3 (out of 4)
The Farrelly brothers can be most affectionately labeled proto-Apatow, but Green Book is far removed from their aged breed of humor. The comedy twosome grew more irrelevant with time but Peter – breaking away from Bobby (not the dumber, just the unluckier of the pair) – rejuvenated the merit of the Farrelly name overnight with Green Book, a film long donned with Oscar cachet since it received the People's Choice Award at TIFF.
Removed from a contextual acquaintance with Dumb and Dumber or There’s Something About Mary – not to mention ignoring the candor of its depiction of some kind of historical truth – Peter Farrelly's Green Book comes across as an effortlessly comic road trip movie embroiled with a few worthwhile sentiments and some impressive performances. The average viewer, cynicism not entirely deep-seated, will likely find the film's structure and themes timeless, translating soiled clichés into tender holiday escapism.
Still, between Don Shirley's nephew speaking out in sharp protest to the film's existence and Nick Vallelanga's own partiality in penning the script, the entire agenda of this movie will have people choosing sides in these unequivocally divisive times, especially vying over what qualifies as tact in regards to race relations. The younger Shirley resents that the son of Viggo Mortensen's character Lip Vallelanga went ahead with the film and, without his input which was indeed asked for, created what young Shirley believes to be a total fabrication. That's sure to be irksome, particularly given the "true friendship" part of the tagline. According to his kin, Shirley never considered Vallelanga a friend – therefore the film has no merit apparently, despite the fact that Farrelly's script purposely showcases him through a gradually more empathetic eye and given the respect with which Mahershala Ali plays Shirley.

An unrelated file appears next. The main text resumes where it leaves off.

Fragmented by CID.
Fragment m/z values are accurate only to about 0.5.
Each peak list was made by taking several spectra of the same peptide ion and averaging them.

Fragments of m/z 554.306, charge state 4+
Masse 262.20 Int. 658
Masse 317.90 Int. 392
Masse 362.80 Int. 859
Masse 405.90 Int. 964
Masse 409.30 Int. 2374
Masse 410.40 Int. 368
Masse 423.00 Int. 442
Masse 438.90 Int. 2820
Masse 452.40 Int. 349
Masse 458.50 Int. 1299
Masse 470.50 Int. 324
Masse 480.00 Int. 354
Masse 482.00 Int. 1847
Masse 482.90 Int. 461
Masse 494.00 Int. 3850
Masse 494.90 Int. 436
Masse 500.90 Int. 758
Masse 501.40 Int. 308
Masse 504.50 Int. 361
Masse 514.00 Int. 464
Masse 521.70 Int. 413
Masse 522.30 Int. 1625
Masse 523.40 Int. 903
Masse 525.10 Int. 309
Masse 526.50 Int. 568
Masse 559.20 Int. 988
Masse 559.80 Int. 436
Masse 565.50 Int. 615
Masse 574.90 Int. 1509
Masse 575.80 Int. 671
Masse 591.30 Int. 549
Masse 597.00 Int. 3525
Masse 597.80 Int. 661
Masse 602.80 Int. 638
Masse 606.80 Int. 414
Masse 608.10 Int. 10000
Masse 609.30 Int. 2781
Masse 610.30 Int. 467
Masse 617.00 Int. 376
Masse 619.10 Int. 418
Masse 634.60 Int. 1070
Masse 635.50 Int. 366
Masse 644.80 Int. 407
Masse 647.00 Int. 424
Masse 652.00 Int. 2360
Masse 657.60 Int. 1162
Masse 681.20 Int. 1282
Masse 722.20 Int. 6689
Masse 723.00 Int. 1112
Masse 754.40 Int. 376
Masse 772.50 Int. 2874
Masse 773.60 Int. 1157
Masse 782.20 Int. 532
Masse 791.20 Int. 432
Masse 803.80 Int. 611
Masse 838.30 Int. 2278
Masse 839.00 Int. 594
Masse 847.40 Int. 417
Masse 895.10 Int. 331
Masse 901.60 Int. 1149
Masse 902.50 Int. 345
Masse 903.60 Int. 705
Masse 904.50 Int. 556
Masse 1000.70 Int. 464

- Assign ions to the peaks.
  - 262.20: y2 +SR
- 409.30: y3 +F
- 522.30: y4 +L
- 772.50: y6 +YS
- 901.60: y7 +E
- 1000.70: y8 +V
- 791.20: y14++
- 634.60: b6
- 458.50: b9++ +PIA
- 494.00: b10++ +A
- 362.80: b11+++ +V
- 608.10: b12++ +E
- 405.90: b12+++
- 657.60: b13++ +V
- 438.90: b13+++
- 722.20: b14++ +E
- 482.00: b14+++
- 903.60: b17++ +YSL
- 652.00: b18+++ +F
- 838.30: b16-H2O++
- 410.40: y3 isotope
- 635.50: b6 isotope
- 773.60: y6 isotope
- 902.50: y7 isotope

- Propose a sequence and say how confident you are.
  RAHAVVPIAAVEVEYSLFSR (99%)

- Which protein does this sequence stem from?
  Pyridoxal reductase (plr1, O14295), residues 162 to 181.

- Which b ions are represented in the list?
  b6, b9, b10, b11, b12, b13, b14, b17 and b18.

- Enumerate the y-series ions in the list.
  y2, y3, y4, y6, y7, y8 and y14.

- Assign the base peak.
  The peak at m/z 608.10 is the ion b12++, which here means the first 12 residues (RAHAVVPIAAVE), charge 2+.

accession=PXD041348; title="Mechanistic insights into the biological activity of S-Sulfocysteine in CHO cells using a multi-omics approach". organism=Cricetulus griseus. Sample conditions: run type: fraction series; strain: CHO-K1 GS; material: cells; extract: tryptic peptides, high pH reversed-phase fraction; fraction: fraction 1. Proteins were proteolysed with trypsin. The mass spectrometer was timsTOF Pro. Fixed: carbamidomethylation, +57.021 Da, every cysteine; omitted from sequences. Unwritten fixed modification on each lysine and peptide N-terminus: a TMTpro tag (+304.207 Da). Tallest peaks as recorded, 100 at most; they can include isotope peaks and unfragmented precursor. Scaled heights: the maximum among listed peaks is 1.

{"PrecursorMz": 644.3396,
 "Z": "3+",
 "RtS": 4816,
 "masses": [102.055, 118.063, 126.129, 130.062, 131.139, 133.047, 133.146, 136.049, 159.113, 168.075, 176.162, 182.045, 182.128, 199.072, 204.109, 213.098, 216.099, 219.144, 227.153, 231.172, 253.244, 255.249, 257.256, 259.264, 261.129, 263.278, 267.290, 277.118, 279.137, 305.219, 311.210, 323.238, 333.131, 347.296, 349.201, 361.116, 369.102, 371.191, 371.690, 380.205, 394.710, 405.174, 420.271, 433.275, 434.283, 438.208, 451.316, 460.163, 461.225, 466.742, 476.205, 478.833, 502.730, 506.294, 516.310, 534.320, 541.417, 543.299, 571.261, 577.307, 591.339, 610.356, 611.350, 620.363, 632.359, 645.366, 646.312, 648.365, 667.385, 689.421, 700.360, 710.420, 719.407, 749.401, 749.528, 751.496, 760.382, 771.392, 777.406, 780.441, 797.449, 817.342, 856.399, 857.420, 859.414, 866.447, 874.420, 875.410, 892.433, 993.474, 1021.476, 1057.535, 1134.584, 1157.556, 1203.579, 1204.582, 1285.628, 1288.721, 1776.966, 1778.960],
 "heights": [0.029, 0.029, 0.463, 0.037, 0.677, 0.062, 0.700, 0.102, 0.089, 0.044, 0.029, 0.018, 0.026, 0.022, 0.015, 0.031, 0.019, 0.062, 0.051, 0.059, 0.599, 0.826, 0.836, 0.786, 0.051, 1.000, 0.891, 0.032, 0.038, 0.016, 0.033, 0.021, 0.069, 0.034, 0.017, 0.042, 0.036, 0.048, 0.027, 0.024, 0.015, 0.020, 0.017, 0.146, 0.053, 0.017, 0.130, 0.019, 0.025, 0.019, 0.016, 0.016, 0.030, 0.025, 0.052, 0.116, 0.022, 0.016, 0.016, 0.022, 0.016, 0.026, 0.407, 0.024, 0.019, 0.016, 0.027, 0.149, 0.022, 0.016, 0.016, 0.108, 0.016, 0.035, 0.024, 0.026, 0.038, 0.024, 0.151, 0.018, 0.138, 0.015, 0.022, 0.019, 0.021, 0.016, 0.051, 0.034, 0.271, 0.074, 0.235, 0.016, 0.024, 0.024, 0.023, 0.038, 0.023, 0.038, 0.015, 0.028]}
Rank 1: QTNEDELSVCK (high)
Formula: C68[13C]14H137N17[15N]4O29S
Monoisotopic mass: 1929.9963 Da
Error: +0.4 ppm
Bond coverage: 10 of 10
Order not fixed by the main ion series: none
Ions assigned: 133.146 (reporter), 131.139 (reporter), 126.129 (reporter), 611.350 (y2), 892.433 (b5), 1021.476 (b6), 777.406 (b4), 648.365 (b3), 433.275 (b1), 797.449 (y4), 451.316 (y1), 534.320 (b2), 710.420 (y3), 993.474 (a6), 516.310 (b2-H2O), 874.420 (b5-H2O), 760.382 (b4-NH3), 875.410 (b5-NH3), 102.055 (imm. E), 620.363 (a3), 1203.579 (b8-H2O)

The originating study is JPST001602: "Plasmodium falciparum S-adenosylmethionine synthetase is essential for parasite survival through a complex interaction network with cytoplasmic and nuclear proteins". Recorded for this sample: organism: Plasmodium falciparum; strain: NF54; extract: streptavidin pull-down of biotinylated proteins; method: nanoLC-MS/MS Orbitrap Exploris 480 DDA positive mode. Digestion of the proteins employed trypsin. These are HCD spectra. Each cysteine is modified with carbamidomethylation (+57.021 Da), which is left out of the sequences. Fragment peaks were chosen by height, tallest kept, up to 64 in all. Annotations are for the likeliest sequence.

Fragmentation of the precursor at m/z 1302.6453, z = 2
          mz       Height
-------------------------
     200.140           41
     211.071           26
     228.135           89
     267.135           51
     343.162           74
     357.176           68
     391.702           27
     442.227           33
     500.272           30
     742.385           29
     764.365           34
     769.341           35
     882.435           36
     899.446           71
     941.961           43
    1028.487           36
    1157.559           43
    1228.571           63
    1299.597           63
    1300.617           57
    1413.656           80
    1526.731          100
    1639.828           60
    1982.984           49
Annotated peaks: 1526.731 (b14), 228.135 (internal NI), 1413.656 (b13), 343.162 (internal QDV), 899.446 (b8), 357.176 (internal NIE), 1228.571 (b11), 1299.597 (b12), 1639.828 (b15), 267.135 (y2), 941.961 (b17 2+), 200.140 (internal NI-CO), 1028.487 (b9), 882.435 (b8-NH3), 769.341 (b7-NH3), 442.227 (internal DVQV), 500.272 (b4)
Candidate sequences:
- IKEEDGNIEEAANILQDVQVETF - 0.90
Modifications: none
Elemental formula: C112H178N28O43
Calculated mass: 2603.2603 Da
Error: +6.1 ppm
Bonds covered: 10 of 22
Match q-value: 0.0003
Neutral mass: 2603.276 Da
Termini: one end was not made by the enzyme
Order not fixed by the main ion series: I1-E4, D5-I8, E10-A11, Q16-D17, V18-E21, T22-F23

All I'm saying is why complain later when you had the chance to improve the inevitable beforehand? And how often do we actually believe supposed true stories in film play out exactly as they occur? Green Book isn't Zodiac, and as painstaking as David Fincher's great film is there are liberties taken for the sake of cinematic storytelling. Maybe Shirley really despised Vallelanga – still this road trip happened and the sentiments meant to be imparted are pretty indispensable, especially considering how much attention is paid to Shirley's undeniable virtuosity.
Following the sad and shameful hit and miss hilarity of Dumb and Dumber and the vivid screwball romance of Mary, Green Book is a natural result of slyly tender maturity eventually outweighing the crude humor. In writing alone Farrelly's film far exceeds any former expectations but the performances are what seals Green Book as spellbinding even at its most treacly. Ali is a recent Oscar winner and all but confirmed to become another and Mortensen is sadly playing fourth whistle to Bradley Cooper, Christian Bale and finally Rami Malek. Their caricatures become surprisingly real by the hallmark conclusion and the performers each deserve their due praise.
It may fit the blueprint of today's average Oscar bait, but damn if Green Book doesn’t strike you like it's supposed to. It’s design is to please the mild temperaments of educated liberals but it’s so effortlessly classic (more Rain Man than Driving Miss Daisy if we're comparing BP winners) that its glaring faults are worth forgiving. Truthfulness and triteness rest but a few, ham-filled degrees apart, so despite superficially appearing to be a product of the latter category, Peter Farrelly possesses the uncommon ability to see past today's politics to arrive at a veracious destination free of the acrimony associated with his past work and any agendas of another us v. them position in today's political atmosphere.
To keep it brief...
Soon to Come:
so many briefings